The Witch of Kings Cross
In Australia, Sydney’s Kings Cross, much like the London neighbourhood for which it was named, is a focus for the oft-twinned pursuits of drug-taking and prostitution.
In the early 20th century it was the centre of the city’s bohemian life, attracting artists, writers and night-crawlers to its apartment buildings, a novelty in Sydney for the era.
The sex trade was boosted significantly after the influx of horny American soldiers during the Second World War, but it existed alongside a flourishing café culture, which refused to die.
No figure was more notorious in this milieu than artist, clairvoyant and Pan-worshipping witch Rosaleen Norton, who died on this day (December 5th) in 1979.
Norton first worked as a pavement artist, then as a model for the Australian artist Norman Lindsay, finally concentrating on her own works. Her working method was to go into a hashish-induced trance to summon the deities which writhe lasciviously across her canvasses. While Pan is the most frequent subject, Norton operated an open-door policy for mischief-making deities of all stripes.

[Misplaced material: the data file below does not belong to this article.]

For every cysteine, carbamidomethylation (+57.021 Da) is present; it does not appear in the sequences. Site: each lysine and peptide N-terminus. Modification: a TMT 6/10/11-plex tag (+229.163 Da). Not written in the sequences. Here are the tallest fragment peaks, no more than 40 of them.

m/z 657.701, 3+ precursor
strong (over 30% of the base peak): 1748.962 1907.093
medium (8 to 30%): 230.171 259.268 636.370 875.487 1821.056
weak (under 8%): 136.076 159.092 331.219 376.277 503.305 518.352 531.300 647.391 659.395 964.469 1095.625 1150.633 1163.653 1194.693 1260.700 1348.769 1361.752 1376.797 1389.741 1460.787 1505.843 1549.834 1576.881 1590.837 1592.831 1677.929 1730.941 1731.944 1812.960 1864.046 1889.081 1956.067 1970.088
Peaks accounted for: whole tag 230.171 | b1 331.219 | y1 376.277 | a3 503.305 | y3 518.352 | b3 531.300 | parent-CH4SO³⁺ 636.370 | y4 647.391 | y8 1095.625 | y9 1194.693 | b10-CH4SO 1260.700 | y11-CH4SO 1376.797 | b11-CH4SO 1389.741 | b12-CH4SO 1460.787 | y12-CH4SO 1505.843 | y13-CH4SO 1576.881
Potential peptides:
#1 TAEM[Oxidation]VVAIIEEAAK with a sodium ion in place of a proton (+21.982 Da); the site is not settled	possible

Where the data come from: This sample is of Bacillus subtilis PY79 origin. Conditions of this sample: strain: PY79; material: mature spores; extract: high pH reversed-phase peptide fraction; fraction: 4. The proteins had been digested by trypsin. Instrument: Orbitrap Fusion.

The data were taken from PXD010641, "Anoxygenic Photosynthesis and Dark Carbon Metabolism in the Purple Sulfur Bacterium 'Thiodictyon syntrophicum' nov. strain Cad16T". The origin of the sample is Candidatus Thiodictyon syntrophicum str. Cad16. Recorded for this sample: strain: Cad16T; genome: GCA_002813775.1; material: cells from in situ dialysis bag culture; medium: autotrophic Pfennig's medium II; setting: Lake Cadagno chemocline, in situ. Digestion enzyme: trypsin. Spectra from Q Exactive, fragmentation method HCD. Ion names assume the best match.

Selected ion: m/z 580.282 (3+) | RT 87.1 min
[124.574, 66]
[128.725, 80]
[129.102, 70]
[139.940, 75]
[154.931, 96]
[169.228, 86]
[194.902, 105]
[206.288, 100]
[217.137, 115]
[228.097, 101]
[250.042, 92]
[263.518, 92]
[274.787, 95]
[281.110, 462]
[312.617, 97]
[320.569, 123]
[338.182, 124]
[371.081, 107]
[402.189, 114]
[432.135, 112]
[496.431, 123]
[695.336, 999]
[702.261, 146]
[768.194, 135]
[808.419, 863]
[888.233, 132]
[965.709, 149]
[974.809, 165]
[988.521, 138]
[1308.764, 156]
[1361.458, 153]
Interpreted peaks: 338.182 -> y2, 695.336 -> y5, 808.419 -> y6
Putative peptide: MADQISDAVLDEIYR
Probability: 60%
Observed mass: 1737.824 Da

While apparently a pussycat in person, as “The Witch of Kings Cross”, Norton was harassed by the city’s drearier Christians who condemned her black masses and sulphur-scented artworks. Her works and reproductions thereof were not infrequently confiscated as obscene (or on one occasion as “decadent and obscene, and likely to arouse unhealthy sexual appetites in those who saw them”).
Norton played up to the ensuing publicity, on one occasion turning up to court in leopard-skin shoes. She was most notoriously linked to the respected conductor Sir Eugene Goossens, who evidently took part in occult sex ceremonies with Norton and was arrested with a cache of pornography on trying to leave the country. Based on photographs found of their rites, Norton was charged with “the abominable crime of buggery”.
Rosaleen Norton with her ritual masks, photographed in 1955
Rosaleen Norton’s ‘Kings Cross Coven”
This fascinating clip from a 1960s Australian current affairs programme delves into Kings Cross, “where life comes out of an espresso machine, and you can have it any way you like it.” It also offers a rare glimpse of Norton speaking. What audiences at home would have thought, tucking into their dinner while watching this vision with her demonically arched eyebrows, elfin ears, widow’s peaks and fugitive teeth chatting amiably about witchcraft, is anybody’s guess.